The poet Mary Oliver liked to go out walking early in the morning. Although her landscape in the USA is undoubtedly different to mine, her poem has universal appeal to all who go out early in the morning.
”Softest of mornings hello. And what will you do today, I wonder with my heart…”
The National Arboretum of Canberra is a wonderful place to see the sun rise on a soft autumn morning.
Autumn is a very busy time for us, and we are trying get as much planting and tidying done in our garden, before we go and visit other gardens.
So here are just a few photos of our autumn garden…. and of course, the birds that come to visit…
The tiny Eastern Spinebill is a regular visitor, feeding on the Pineapple Sage, which has almost taken over this part of the garden.
It is a most elusive little bird, but Paul just managed to get a photo of him with his phone.
Thank you for visiting Canberra’s Green Spaces today, and I hope your autumn or spring days are bright and sunny, where ever you are in the world.
Birdlife Australia has a wonderful program called Birds in the Backyard.
It is a research, education and conservation program that was developed through concern that we are gradually losing small native birds from parks and gardens, through rapid expansion of cities, suburbs and towns.
One week of the year is set aside for the Aussie Backyard Bird Count. During this week, individuals can participate in collecting data by recording the birds we see, in twenty minute periods.
Birds can be recorded in our own backyard, a local park, a main street of a town, a beach, or a patch of forest….anywhere in Australia.
In 2018 Australians counted 2.7 million birds including 30 000 Rainbow Lorikeets.
The rise of Rainbow Lorikeets shows how the Aussie backyard has changed from the traditional European-style cottage gardens, to more native gardens.
Lorikeets are nectar-loving birds and like to forage on the flowers of Eucalypts, Bottle-brushes and Grevillias to harvest nectar and pollen.
My daughter and her family live in an inner city suburb in Melbourne. (Melbourne is the second biggest city in Australia.) It is a rapidly changing suburb from the original workers cottages to townhouses for a younger generation.
One constant in the suburb is the street trees. The streets we walk down regularly are lined with Bottle brushes and Eucalypts. It is a pleasure to walk to the coffee shop, and look at the gardens and the bird-laden trees and shrubs along the way.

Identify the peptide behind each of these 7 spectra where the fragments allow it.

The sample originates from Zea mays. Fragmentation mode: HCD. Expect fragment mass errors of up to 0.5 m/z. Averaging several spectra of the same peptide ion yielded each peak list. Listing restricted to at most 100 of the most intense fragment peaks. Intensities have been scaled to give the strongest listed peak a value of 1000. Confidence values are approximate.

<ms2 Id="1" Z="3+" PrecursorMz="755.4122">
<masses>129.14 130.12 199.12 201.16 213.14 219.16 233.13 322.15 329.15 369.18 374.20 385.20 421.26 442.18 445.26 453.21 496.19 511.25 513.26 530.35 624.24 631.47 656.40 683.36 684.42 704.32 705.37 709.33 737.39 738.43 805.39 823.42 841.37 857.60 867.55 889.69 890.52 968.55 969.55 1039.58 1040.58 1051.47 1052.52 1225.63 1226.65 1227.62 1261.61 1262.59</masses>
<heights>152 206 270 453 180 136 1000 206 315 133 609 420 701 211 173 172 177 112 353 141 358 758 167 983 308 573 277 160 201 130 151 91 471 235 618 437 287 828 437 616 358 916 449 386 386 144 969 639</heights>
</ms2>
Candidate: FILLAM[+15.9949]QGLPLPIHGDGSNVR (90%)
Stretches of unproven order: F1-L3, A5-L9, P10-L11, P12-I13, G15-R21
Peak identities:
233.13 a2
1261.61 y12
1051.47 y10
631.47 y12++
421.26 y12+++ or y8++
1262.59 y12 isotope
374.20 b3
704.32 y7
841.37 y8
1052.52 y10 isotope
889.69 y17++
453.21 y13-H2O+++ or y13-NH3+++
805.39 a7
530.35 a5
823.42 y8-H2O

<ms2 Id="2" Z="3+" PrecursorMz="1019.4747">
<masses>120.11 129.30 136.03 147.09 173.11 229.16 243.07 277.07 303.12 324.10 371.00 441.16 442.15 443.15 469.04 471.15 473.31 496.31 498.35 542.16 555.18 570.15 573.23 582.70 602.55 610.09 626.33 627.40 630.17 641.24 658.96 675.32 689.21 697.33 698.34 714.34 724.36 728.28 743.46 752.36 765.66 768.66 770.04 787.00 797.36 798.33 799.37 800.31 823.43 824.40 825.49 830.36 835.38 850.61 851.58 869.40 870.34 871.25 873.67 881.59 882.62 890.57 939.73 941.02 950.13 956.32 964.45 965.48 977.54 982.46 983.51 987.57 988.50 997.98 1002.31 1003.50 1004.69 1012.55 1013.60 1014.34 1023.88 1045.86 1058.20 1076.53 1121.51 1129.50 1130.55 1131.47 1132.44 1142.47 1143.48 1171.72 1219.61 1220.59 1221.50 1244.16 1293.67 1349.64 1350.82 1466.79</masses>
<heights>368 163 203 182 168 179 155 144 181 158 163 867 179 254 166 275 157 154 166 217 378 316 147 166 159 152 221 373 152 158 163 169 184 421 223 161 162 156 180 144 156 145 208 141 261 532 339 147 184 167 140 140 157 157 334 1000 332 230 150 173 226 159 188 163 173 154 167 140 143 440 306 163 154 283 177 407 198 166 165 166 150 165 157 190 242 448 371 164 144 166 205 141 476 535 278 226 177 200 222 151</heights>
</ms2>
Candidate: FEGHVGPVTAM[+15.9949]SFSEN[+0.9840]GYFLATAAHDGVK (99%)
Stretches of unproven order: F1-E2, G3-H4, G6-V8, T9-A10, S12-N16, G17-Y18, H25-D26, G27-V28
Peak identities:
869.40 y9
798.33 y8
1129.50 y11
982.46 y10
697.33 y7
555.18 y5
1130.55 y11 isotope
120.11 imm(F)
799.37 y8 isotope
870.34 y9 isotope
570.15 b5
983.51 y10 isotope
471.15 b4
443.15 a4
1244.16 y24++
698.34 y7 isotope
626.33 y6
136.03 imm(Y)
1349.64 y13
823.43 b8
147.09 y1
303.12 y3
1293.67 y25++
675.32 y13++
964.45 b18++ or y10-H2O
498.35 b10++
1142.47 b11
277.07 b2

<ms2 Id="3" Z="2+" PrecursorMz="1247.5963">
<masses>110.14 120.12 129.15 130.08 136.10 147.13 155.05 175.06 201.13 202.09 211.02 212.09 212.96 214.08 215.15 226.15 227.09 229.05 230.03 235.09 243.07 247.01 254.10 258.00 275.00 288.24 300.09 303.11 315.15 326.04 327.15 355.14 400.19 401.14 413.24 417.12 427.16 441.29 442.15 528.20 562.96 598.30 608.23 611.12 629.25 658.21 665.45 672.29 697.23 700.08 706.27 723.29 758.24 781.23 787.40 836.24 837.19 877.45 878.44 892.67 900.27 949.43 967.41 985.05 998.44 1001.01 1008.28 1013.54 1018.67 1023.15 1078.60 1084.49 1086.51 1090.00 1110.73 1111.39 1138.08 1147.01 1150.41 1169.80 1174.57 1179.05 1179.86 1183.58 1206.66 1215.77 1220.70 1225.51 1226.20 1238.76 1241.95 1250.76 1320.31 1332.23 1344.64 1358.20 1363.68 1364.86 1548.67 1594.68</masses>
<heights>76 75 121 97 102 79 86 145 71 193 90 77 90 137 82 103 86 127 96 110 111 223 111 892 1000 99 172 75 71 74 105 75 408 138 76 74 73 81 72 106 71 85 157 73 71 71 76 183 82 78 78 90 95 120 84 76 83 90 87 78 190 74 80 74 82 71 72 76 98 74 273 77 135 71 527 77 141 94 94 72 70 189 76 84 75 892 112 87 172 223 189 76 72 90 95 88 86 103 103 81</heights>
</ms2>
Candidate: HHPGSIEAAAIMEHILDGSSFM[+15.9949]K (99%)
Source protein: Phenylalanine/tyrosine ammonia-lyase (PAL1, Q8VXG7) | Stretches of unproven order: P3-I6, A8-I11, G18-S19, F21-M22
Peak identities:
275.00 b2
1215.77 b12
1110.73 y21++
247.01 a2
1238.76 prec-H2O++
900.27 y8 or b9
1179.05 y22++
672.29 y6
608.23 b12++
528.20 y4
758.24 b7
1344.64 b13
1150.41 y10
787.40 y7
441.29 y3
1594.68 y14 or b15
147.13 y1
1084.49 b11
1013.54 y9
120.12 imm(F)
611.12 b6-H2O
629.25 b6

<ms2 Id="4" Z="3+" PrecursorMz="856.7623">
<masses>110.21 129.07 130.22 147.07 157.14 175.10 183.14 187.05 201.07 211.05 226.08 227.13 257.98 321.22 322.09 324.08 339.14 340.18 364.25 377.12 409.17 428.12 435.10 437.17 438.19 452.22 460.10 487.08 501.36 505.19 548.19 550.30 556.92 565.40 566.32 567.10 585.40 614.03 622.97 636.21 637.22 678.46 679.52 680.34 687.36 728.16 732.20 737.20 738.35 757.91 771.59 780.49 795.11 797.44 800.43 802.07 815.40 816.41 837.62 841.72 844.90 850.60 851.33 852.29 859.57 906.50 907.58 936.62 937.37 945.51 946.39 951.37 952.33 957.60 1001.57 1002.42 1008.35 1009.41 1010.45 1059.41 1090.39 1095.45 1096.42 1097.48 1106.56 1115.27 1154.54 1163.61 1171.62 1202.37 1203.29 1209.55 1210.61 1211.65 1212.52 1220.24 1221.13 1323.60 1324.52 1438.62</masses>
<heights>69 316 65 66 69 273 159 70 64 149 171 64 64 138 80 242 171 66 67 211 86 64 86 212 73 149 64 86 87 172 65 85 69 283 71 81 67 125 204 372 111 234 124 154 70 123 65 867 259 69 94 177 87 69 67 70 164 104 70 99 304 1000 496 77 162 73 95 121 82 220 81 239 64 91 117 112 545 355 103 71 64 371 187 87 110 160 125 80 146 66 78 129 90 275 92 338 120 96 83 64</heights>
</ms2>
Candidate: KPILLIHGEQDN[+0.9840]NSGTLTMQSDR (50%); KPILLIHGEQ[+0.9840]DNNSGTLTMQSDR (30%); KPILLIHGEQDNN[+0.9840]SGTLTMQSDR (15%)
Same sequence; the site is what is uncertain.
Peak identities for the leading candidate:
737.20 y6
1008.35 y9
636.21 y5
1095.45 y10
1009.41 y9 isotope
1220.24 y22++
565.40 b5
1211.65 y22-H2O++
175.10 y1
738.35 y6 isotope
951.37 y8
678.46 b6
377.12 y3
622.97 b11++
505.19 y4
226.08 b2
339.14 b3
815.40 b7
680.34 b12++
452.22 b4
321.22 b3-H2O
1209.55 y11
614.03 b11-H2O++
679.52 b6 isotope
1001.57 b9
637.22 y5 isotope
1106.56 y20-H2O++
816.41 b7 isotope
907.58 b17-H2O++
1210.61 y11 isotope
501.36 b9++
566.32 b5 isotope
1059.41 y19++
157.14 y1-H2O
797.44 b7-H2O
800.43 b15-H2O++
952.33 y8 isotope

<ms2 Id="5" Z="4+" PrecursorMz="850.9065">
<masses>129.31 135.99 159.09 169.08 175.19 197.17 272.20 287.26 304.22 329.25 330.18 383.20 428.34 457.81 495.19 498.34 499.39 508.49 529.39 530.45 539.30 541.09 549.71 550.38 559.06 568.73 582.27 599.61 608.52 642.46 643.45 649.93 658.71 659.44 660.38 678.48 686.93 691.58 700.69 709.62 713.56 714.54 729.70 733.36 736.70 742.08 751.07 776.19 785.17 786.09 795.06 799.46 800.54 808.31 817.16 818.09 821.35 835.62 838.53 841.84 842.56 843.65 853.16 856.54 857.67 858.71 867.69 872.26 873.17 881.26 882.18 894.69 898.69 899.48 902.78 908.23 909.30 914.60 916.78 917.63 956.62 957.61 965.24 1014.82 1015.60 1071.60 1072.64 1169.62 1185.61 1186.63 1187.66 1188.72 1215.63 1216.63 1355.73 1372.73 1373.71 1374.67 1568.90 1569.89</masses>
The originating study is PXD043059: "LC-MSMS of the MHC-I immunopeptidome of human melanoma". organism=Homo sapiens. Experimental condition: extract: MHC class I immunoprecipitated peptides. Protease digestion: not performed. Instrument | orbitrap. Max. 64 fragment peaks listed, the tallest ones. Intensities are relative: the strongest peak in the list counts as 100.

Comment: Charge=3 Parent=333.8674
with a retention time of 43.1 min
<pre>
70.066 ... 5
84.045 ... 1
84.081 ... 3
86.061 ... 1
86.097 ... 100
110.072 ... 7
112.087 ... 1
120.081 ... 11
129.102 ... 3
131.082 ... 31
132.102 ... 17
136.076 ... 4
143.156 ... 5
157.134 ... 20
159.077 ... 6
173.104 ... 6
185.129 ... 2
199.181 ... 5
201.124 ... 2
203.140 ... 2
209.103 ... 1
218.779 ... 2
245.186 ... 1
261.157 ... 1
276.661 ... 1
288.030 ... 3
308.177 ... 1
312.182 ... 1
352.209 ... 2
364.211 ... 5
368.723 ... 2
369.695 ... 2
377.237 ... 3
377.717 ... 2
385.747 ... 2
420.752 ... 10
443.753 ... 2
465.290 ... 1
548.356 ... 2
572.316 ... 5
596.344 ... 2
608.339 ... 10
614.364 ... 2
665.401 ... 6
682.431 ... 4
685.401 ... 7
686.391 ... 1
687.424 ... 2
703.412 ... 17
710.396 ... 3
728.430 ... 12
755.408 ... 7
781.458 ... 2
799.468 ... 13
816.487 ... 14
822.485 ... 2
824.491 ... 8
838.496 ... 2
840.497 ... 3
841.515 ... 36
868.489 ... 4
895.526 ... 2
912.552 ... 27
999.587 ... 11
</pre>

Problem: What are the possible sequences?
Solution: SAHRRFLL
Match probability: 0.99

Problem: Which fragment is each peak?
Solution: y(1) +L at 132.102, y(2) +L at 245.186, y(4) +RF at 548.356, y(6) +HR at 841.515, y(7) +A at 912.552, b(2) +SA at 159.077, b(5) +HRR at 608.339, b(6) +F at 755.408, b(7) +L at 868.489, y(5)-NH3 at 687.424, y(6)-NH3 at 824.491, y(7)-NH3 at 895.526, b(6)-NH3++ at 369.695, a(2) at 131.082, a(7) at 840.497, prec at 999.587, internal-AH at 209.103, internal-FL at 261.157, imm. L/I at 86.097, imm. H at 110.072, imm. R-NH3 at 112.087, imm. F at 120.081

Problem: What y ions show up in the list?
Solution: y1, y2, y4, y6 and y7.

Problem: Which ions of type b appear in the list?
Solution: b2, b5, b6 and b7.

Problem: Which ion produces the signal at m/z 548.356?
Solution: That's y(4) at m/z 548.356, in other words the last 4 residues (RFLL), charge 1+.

Melbourne is well known for warm and inviting coffee shops too.
At Christmas time we noticed some of the street trees were decorated by local residents and children, and the flowers could out do any Christmas decorations!
In the same suburb of Melbourne, the park and playing fields are lined with palm trees. I don’t know the history of these trees, but the Rainbow Lorikeets are feeding and nesting in them too, which show how adaptable they are. Lorikeets, are, unfortunately very bossy birds, and tend to dominate other species of birds.
The data collected from the Aussie Backyard Bird Count records the three top birds counted in every state in Australia that year.
The the top three birds counted in Canberra and surrounds (Australian Capital Territory) were……..The Australian Magpie
The second most recorded bird was the Crimson Rosella.
and the third was the Pied Currawong.
The currawong is a handsome looking bird, and flies into the garden with the precision of a jet pilot. Whip smart, he knows where to find water, and also little birds nesting in trees. Once the currawong arrives in the garden, the little birds disappear.
The bird count can make everyone feel a bit territorial and competitive about our favourite birds…
I’ve heard the New South Wales magpies have slightly different colour markings to our Magpies in Canberra, and are more striking….
and here is a New South Wales Magpie…and she is putting on the Ritz…
Whereas our Magpies, looking a bit scruffy, are pulling plants out of the garden,
However, the very young Canberra Magpie in the photo below began her early life in the courtyards of Parliament House, and is entertaining all the visitors with her beautiful birdsong. So she is a celebrity from day one!
At the end of the Backyard Bird Count week, we can vote for our favourite of the 50 most popular birds in Australia. (an impossible task of course)
This year I have voted for the Eastern Spinebill. This tiny little bird, with a mighty strong call, can be heard every autumn in our garden. He comes to the Peppermint Sage plant in our backyard regularly every year (in the uncertain natural world, this is a comfort). He competes with the bossy Wattlebird for food, and stands his ground. This is the Lion-heart of little birds.
In and around Canberra this spring there have been an abundance of smaller native birds which are unusual to Canberra (to me anyway). On my Canberra Wildlife Photography Facebook page, I have seen photos of Leaden Flycatchers, Rainbow Bee-Eaters, Sacred Kingfisher and a Rufus Songlark. Perhaps the drought is moving these birds closer to Canberra for the water and relatively easy food sources. They are very welcome.
I hope you have some sunshine, rain, plants and birds, where ever you are in the world. The joys of life!
The shadows of the trees are longer in the evening light, the air is cooler, and sweeter..
…autumn is on its way.
The lovely green (watered) lawns of Lennox Gardens are deceiving, after this long hot summer, the landscape of Canberra is looking very dry.
At the end of summer there is a changing of the guard with our local birds.
In autumn the tiny Silver-Eyes venture out to feed from our neighbour’s blackberry bushes. They are a welcome sight.
Perhaps as a result of so little rain this last month, more birds are flying into the garden to use our birdbaths.